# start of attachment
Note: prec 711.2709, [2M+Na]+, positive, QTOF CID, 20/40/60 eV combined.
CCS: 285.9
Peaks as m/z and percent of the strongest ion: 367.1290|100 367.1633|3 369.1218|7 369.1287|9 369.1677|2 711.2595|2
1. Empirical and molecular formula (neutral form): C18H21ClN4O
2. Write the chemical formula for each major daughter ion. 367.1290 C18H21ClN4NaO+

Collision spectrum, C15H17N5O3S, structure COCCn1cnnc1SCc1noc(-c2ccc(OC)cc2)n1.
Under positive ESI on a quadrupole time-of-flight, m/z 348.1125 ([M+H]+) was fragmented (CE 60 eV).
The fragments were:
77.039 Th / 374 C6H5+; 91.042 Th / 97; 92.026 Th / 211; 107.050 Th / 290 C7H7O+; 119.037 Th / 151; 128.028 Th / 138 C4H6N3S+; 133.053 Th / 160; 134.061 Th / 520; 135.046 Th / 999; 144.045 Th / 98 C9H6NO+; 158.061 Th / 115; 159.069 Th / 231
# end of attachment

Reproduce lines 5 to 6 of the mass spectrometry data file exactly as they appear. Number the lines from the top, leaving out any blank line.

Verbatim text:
2. Write the chemical formula for each major daughter ion. 367.1290 C18H21ClN4NaO+

Collision spectrum, C15H17N5O3S, structure COCCn1cnnc1SCc1noc(-c2ccc(OC)cc2)n1.